Why you shouldn’t believe everything you read on the internet when it comes to real estate.
Indeed.com did a survey of the job opportunities offered in the most populous areas of the country and several publications used the survey information to write articles, based on this survey. However, the most populous cities in the country tell a very small part of the story and the caveat here is that by the very virtue of these areas being the “most populous” it suggests that no matter how many job postings per 1,000 people there are, there will be much more competition for those jobs both within that metro area and from outside of it.
However, I suggest that there are smaller, less populous towns that provide better opportunities for employment, lower median home prices and a lot of the things that people look for in a neighborhood. I will let the big media companies tell you the large metropolitan areas where they believe you can get a job and afford to own a home, even though the one on the top of the list at aol.com has a median home price of $369,999, with a 20% down (in this very difficult mortgage market, most buyers are required to have at least 20% down) of just about $74,000. This target down payment is tough, especially since the mortgage repayment, plus taxes, insurance, etc. may end up costing the homeowner around $3,000 a month. Given that many lenders require that a mortgage be no more than 33 to 36 percent of one’s income, the income a prospective homeowner (or homeowner couple) needs to earn each month is in the range of $10,000. This cuts most of middle America out of the ability to own homes in these so-called desirable work areas as one must clearly one possess advanced degrees, extraordinary experience and unusual skills in order to compete for these $120,000 (or more) a year jobs.
So where can the rest of us hope to get jobs, purchase homes and live in safe and desirable neighborhoods? I believe that the best way to evaluate these are to look at various factors, including: the cost of housing, the property tax rate, the cost of living, the crime rate; and, educational statistics, such as, the school expenditures per pupil and the teacher to pupil ratio. Using these criteria, here are my top three picks for areas where home ownership is still possible for middle America and where there is a quality of life that is desirable:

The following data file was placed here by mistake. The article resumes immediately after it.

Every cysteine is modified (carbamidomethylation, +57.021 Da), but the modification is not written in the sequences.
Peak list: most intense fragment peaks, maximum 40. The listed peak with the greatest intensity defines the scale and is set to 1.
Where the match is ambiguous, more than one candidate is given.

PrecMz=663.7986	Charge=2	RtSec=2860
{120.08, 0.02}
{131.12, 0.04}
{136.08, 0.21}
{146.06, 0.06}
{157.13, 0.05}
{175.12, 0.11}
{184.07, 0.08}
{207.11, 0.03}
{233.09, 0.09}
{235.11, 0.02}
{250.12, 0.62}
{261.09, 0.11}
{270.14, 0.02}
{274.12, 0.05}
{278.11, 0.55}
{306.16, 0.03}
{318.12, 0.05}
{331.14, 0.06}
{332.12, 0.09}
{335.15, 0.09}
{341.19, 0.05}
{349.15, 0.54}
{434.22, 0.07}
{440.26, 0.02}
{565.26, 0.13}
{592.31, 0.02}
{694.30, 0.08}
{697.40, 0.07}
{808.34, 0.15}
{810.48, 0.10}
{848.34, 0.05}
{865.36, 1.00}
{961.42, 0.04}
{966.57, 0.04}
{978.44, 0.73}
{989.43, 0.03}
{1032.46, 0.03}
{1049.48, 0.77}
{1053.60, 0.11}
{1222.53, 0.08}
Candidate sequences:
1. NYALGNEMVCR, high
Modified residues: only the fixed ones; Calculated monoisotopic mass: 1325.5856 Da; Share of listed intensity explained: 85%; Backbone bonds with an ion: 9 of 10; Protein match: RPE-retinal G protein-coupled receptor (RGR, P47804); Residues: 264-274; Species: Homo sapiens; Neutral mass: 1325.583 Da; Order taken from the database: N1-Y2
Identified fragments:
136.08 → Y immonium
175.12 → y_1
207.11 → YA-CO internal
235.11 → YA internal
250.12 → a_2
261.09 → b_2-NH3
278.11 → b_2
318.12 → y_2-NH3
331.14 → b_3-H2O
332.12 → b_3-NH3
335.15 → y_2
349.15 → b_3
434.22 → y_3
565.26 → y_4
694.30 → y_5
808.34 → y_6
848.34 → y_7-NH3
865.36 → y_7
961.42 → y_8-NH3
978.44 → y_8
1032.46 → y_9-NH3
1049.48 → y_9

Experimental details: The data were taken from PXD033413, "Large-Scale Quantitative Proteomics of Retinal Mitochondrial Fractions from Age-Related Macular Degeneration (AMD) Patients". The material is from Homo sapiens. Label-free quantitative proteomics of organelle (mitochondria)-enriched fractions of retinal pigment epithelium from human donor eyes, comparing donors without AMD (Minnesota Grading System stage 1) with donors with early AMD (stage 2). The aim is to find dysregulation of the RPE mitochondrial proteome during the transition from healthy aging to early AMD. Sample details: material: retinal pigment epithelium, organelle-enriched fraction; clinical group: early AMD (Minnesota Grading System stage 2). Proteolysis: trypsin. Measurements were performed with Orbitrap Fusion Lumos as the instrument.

Sioux Falls, SD: With a median home price of $137,200, a low unemployment rate of 5.70%, which is lower than the national average, and a property tax rate of just $15.92 per $1,000, Sioux Falls makes sense. Here it is possible to have a lower paying job and still afford to own the home you live in. Salaries paid range between $60,000 and $300,000, but owning a home is still possible if you are in that lower than $60,000 a year range. Heck you could probably save enough for the 20% down payment on a home and still meet the earnings criteria for a mortgage if you earn $30,000 a year. Of course, you will be giving up great weather in exchange for a job and a home, which for some is not negotiable, but for the practical, well it’s definitely worth another look.
State College, PA: State College is in the center of the state. It has a median home cost of $215,000 with a low per $1,000 tax rate of 12.65% and an unemployment rate of 5.4%. Earnings are lower, spread pretty well between $15,000 per year and $150, 000 at the top end. Expenditures are $7,046 per student, higher than the national average and a pupil to teacher ratio of 13.5. As a bonus, the air quality and water quality are good. 45 inches of average snowfall each Winter, balanced against an average July temperature of 82 degrees.
Centerton, AR: A small city of just over 6,000 people, located in the county of Benton, Arkansas, right next door to Bentonville, home of Walmart. With a really low crime rate and a low cost of living, a property tax rate of $7.85 per $1,000 and a median home price of $147,000, Centerton is a great place to call home. The unemployment rate is 6.2% and being located near Walmart headquarters contributes not only to available jobs, but also a low cost of living, especially in food and clothing. 21.11% of people earn between $50,000 and $75,000 a year, making this the mode salary range. The balance of salaries are fairly evenly distributed between $15,000 and $150,000. Houses in the $110,000 range are abundant, so qualifying for that mortgage and saving for the downpayment is still realistically viable. Being so close to the larger city of Fayetteville and the ever-growing Rogers, as well as a short distance from the Oklahoma and Missouri borders, means opportunities for employment and fun traveling are readily available nearby, if not actually in the city of Centerton.